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Measurement of 15-N-dilution in nitrogen-fixing leguminous host-plants grown in heavy metal-contaminated soils amended with sewage sludge.

Research output: Contribution to Journal/MagazineJournal articlepeer-review

<mark>Journal publication date</mark>02/2001
<mark>Journal</mark>Environmental Pollution
Issue number2
Number of pages10
Pages (from-to)311-320
Publication StatusPublished
<mark>Original language</mark>English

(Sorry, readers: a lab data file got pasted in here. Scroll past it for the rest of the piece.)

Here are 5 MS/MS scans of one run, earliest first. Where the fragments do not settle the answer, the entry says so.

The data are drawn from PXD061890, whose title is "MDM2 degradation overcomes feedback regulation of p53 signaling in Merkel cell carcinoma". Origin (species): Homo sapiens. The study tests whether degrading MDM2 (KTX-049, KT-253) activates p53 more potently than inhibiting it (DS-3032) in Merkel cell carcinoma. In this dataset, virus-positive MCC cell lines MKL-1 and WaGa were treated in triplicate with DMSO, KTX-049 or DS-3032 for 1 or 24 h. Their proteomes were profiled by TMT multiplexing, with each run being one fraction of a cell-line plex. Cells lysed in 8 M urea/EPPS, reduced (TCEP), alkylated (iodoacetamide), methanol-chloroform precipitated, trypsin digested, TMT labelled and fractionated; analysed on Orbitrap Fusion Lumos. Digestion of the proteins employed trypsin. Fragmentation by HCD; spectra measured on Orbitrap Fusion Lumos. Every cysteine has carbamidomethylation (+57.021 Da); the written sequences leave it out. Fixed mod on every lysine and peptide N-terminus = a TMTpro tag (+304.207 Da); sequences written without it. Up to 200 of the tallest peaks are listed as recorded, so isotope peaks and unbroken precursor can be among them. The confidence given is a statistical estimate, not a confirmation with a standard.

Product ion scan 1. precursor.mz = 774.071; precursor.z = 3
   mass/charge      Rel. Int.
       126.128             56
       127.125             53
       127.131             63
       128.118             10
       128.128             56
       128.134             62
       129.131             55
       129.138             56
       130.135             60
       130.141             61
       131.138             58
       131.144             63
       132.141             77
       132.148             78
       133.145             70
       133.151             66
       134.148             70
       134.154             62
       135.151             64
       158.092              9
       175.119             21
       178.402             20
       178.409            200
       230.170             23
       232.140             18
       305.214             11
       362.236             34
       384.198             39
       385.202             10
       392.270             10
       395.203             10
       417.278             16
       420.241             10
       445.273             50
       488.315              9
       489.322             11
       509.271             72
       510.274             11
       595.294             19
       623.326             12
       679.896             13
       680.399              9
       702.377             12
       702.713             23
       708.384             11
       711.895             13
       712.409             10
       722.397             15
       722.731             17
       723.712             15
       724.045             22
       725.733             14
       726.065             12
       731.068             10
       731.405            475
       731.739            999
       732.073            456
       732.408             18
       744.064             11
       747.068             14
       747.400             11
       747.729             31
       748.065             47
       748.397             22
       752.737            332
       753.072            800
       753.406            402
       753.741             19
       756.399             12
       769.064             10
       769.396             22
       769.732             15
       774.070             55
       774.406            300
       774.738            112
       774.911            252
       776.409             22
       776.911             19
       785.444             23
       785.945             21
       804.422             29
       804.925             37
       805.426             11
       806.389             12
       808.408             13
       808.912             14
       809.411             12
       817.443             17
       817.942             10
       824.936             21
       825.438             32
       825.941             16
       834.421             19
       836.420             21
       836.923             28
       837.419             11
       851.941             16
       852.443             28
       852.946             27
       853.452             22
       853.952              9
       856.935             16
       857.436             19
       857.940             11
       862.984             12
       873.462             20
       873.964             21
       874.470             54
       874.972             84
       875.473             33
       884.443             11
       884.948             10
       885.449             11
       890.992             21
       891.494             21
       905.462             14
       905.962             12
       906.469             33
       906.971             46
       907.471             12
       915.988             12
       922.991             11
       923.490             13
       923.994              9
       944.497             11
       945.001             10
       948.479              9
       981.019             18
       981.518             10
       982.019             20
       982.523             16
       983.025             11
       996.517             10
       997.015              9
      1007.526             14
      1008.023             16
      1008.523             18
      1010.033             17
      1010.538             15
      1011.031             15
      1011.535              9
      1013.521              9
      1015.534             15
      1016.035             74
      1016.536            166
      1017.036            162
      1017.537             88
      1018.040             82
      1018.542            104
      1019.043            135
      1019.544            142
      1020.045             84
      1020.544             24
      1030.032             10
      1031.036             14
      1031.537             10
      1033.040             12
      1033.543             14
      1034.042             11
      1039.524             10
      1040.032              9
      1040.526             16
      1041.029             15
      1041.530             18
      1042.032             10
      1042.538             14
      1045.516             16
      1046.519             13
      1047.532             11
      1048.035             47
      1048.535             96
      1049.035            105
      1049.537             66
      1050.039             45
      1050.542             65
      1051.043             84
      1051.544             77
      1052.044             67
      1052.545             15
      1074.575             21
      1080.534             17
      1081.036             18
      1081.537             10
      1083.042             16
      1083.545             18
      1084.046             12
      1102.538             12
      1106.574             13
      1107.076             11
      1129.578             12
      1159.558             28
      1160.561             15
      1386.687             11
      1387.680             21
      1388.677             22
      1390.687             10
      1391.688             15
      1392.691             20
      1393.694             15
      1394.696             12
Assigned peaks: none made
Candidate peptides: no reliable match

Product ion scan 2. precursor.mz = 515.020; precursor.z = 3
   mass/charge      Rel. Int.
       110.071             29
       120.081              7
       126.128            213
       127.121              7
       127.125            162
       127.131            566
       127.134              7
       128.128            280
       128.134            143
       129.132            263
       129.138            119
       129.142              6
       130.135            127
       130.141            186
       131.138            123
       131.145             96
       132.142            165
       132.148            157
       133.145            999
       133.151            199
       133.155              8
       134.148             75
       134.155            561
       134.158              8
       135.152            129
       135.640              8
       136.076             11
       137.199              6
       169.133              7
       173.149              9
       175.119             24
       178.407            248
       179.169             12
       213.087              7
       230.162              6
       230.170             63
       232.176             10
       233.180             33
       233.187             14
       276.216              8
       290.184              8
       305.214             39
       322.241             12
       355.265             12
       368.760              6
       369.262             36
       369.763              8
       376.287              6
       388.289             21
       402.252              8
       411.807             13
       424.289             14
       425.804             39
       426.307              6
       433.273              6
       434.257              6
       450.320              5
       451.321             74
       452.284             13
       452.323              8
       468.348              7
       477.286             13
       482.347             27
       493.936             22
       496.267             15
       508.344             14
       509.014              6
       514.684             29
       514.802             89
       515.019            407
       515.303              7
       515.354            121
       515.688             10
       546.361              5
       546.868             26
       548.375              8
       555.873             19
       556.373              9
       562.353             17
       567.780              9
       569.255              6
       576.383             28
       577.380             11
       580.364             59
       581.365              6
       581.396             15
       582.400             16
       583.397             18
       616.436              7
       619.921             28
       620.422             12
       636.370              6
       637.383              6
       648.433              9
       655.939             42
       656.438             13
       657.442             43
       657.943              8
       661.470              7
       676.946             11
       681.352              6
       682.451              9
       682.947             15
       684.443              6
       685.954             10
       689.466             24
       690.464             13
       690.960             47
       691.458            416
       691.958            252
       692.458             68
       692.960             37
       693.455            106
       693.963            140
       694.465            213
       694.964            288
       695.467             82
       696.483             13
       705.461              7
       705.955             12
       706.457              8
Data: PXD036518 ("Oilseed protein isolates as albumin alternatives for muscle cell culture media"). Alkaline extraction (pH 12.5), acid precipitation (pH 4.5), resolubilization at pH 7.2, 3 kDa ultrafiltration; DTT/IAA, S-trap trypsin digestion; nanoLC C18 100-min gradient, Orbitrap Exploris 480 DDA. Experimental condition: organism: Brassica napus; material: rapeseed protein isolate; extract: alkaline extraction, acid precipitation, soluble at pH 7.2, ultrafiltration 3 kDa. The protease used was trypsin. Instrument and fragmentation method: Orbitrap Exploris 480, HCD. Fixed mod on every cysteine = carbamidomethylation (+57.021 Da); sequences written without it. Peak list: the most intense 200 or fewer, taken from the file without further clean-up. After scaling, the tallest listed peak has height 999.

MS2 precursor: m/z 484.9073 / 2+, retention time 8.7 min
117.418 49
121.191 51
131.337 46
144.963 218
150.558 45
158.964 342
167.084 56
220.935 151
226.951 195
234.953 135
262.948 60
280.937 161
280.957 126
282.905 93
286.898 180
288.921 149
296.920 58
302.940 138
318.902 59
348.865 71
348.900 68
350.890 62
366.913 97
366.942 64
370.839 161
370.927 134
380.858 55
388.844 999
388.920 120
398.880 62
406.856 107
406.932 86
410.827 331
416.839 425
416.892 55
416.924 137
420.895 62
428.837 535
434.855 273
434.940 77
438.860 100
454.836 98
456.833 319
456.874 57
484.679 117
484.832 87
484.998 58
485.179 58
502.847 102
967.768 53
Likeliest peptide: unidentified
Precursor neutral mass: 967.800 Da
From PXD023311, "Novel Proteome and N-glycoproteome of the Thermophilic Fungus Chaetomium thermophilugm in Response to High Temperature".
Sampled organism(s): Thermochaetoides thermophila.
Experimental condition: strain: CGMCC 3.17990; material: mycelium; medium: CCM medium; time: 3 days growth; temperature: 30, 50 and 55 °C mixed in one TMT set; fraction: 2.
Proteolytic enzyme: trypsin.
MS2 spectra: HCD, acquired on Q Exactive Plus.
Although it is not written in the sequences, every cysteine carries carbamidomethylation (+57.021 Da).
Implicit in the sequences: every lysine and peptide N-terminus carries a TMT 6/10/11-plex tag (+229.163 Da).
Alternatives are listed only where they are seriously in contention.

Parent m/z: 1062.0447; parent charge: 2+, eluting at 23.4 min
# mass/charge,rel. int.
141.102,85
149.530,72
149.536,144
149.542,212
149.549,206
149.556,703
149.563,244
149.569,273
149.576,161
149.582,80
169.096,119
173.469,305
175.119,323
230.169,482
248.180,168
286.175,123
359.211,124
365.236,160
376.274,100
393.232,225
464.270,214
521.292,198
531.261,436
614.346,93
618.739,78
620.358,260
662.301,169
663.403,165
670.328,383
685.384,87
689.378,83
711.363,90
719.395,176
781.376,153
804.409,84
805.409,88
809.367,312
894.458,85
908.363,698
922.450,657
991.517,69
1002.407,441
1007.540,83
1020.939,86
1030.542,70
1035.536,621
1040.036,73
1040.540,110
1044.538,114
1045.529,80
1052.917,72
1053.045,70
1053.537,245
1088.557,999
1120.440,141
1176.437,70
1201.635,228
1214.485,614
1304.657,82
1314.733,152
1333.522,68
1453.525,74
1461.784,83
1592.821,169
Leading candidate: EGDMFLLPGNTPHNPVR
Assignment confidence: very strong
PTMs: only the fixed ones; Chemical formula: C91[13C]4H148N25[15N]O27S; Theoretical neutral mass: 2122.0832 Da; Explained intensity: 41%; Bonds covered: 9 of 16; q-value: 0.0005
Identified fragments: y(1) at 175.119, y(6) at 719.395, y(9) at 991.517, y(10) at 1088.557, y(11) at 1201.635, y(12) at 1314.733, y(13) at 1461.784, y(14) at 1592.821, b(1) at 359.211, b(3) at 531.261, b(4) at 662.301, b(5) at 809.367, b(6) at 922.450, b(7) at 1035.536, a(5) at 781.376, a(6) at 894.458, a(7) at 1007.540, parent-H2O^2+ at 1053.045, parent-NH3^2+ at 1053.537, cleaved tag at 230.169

Rates of nitrogen fixation by Rhizobium in symbiosis with leguminous host-plants including white clover, broad bean and peas have been established in soils that have been amended experimentally with heavy metal-contaminated sewage sludges. Results from 15N-dilution experiments for the measurement of N2 fixation have shown that adverse heavy metal effects are apparent on symbiotic N2 fixation rates for white clover grown in inter-specific competition with ryegrass under mixed sward conditions, compared to white clover grown in pure sward. Further experiments on broad bean and pea indicated a significant, but minor-inhibitory metal-related effect on the rate of N2 fixation compared to untreated soils and soils amended with a relatively uncontaminated sludge. The implications of the results with respect to sludge utilisation in agriculture are discussed.